"It is not a specific physical condition," adds AASECT-certified sex therapist Diana Urman, LCSW, Ph.D. "And since the term orgasm is vaguely defined, the term anorgasmia isn't well defined either.”

In the Diagnostic and Statistical Manual of Mental Disorders 5th Edition (DSM-5), anorgasmia is called "female orgasmic disorder" for people with vulvas and "delayed ejaculation" for people with penises.

"I choose not to use these diagnoses because they are gendered and pathologize normal variations in human sexuality. I prefer to use language like 'problems having orgasms,' as this feels more reflective of the situation," Fogel Mersy notes.

Is it normal for a girl to never come?

No, it is not "normal" for girls to never come or reach orgasm during sex. But anorgasmia is much more common in women than it is in men: A 2016 review of over 400 studies on female sexual dysfunction concluded some 26% of premenopausal women experience female orgasmic disorder. Other studies1 have put the number as high as 41%. On the other hand, a 2018 study2 estimates between 1 and 5% of sexually active men experience delayed ejaculation.

While it's common for women to struggle with orgasm, it's not because it's "naturally" harder for women to climax than it is for men. The vast majority of women can reach orgasm from masturbation; it's heterosexual partnered sex that's not particularly stimulating, largely because penis-in-vagina intercourse usually doesn't stimulate the clitoris, the main source of women's pleasure. (Here's more on the science of orgasms.)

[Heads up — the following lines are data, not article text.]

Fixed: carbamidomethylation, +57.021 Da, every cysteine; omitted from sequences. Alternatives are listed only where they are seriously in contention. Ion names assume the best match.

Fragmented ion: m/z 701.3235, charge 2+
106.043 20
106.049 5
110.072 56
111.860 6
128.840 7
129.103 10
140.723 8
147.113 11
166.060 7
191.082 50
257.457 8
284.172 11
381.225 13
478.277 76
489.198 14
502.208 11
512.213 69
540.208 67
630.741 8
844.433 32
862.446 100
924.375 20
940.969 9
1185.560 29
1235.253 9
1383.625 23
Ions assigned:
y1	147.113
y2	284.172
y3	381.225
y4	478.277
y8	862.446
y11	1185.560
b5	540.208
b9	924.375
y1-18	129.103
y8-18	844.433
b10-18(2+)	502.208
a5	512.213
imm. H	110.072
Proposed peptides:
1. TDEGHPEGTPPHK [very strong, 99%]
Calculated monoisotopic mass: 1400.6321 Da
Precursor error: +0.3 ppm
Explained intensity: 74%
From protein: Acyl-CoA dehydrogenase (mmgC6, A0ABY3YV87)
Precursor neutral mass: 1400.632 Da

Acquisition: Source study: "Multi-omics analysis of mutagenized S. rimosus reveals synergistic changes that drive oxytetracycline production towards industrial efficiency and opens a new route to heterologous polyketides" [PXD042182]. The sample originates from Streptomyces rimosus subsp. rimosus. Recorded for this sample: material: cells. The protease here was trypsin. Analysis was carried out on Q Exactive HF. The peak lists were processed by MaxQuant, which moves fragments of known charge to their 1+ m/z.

This ad is displayed using third party content and we do not control its accessibility features.

How to know if you have anorgasmia.

In the DSM-5, the criteria for being diagnosed with female orgasmic disorder or delayed ejaculation (the two official terms for anorgasmia for vulva owners and penis owners, respectively) are experiencing a "marked delay in, marked infrequency of, or absence of orgasm" during at least 75% of your sexual activity for at least six months. Additionally, this must be causing you "significant distress."

"Anorgasmia can be diagnosed via physical examination or medical history, or both, but it doesn't have to, as generally speaking, any difficulties with achieving orgasm over a short or extended period of time can be called anorgasmia without having a medical professional to diagnose it," Urman explains.